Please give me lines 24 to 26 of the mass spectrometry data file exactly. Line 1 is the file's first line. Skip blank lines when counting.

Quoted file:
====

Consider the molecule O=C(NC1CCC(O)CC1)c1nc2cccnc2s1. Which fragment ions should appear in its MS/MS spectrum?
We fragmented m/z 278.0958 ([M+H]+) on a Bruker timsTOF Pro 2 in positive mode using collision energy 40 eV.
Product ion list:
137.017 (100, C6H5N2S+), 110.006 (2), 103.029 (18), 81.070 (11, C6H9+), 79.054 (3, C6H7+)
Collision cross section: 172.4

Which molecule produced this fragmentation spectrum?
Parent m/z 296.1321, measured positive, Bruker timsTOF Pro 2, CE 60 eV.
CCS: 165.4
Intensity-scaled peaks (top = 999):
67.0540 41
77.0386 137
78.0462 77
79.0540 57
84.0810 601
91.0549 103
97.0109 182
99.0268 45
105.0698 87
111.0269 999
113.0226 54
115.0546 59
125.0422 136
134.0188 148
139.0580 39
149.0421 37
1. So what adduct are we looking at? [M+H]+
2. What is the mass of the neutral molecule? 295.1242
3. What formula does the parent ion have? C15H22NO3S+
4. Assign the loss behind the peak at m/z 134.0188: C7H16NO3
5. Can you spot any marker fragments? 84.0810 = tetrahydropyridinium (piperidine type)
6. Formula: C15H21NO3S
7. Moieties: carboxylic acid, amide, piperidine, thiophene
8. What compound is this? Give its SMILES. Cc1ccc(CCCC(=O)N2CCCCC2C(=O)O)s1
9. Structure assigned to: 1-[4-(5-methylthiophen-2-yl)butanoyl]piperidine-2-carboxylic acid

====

139.0580 39
149.0421 37
1. So what adduct are we looking at? [M+H]+